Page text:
Dr Victor Edward Galway
Victor Edward Galway was born in Colchester, England on 24 May 1894. Galway became the most prominent musician in Dunedin, New Zealand during the second quarter of the twentieth century.
A chorister at the age of five, he studied the organ from age 12 with Frederic Ely. His family migrated to Australia, and he graduated with a Bachelor of Music from the University of Melbourne in 1915, studying the organ with Dr W.G. Price, the Melbourne City Organist. He was organist of St Andrew’s Presbyterian Church, Brisbane, from November 1913 until his appointment to First Church of Otago, Dunedin; he arrived there in August 1919.
At First Church he performed well-attended monthly organ recitals, and by 1924 the choir was able to perform Mendelssohn’s St Paul. He took on the conductorship of the Royal Male Choir in 1920 (held for 17 years), and of the Choral Society (1922-26 and 1928-31).
In 1923 he graduated as a Doctor of Music from Melbourne University. The next year he began to give lectures at the University of Otago for the Workers’ Educational Association; in 1925 he was appointed lecturer to the newly-created Music Department. In 1930 he was appointed Dunedin City Organist, following the opening of the Dunedin Town Hall. At first he gave three recitals each month, many of which were broadcast. In 1931 his Sunday performances were attracting audiences of two thousand.
His repertoire was large and eclectic, and a contemporary remarked that he could be relied upon ‘to hold popular audiences while maintaining artistic standards’ (quoted by Vernon Griffiths in Music in New Zealand, May 1931 p. 37). One notable recital was an all-Wagner programme given in 1936 (his Ride of the Valkyries was a particular public favourite); he also periodically gave all-Bach concerts. His skills as an organ accompanist were frequently praised in newspaper reviews.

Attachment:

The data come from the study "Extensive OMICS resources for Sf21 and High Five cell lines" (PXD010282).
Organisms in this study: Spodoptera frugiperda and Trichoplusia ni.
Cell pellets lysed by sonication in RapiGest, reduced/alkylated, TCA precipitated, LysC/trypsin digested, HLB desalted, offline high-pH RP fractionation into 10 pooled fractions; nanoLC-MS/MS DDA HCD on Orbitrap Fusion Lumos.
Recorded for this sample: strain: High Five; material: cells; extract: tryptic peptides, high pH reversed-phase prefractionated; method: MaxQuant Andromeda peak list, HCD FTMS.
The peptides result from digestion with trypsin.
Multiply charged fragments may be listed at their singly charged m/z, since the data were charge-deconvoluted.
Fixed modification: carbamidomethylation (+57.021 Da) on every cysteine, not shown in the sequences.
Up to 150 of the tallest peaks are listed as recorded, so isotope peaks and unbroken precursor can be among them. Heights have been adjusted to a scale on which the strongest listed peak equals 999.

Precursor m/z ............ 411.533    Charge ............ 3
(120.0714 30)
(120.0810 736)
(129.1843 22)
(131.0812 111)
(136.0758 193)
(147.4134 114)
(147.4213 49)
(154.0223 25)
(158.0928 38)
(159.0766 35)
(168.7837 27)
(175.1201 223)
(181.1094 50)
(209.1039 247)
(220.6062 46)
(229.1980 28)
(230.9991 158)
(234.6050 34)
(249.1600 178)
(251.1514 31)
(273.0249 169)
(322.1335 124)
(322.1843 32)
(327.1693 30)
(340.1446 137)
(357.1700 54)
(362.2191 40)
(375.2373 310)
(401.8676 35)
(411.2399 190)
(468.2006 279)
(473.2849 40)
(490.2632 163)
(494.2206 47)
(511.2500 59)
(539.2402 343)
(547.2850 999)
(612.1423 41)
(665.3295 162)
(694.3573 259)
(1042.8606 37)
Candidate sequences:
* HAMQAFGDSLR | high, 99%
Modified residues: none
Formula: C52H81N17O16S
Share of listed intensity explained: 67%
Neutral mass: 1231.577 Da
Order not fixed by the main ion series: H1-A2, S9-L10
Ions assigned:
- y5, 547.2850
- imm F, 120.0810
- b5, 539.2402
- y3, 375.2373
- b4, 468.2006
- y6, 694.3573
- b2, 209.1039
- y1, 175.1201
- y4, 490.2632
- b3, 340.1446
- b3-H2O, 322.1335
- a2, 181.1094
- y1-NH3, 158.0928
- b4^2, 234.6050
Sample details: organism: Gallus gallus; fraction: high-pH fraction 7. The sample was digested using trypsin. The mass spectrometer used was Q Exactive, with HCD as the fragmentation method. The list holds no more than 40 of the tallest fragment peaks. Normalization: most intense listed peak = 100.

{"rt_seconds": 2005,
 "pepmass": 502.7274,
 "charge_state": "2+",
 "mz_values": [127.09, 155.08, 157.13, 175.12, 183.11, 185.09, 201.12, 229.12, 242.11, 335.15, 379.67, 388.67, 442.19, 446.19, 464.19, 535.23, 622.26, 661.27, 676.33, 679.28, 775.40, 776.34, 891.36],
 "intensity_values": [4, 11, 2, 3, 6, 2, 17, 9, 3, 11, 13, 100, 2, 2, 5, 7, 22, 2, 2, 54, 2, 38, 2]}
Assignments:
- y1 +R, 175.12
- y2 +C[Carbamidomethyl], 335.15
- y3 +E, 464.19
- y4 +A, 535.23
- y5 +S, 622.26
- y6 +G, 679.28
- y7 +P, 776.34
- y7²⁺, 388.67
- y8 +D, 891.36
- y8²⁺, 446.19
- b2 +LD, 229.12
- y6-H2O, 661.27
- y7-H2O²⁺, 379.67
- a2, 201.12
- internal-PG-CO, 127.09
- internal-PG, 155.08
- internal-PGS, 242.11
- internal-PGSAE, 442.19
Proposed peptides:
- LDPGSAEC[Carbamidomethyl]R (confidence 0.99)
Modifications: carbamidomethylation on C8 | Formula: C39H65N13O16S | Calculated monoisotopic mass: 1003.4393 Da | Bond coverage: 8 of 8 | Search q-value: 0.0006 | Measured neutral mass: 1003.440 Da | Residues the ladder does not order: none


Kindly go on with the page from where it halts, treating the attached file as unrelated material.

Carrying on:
In 1939 he was appointed to the new Chair of Music at the University of Otago, and soon after to St Paul’s Cathedral, Dunedin (1940-46 and 1953-55), where during the war the Cathedral Choir gave annual performances of Messiah and St Matthew Passion. For a period from 1947 he was Dean of Arts at the University of Otago.
Dr Galway also worked widely as a competition judge, a public lecturer and broadcaster. He was a composer, mostly of choral music, some of which was published by Oxford University Press. His organ works include a Sonata (1922).
Following a stroke in 1954 he retired, dying on 9 July 1960.
From an article by John Drummond, published in Dictionary of New Zealand Biography, www.teara.govt.nz/en/biographies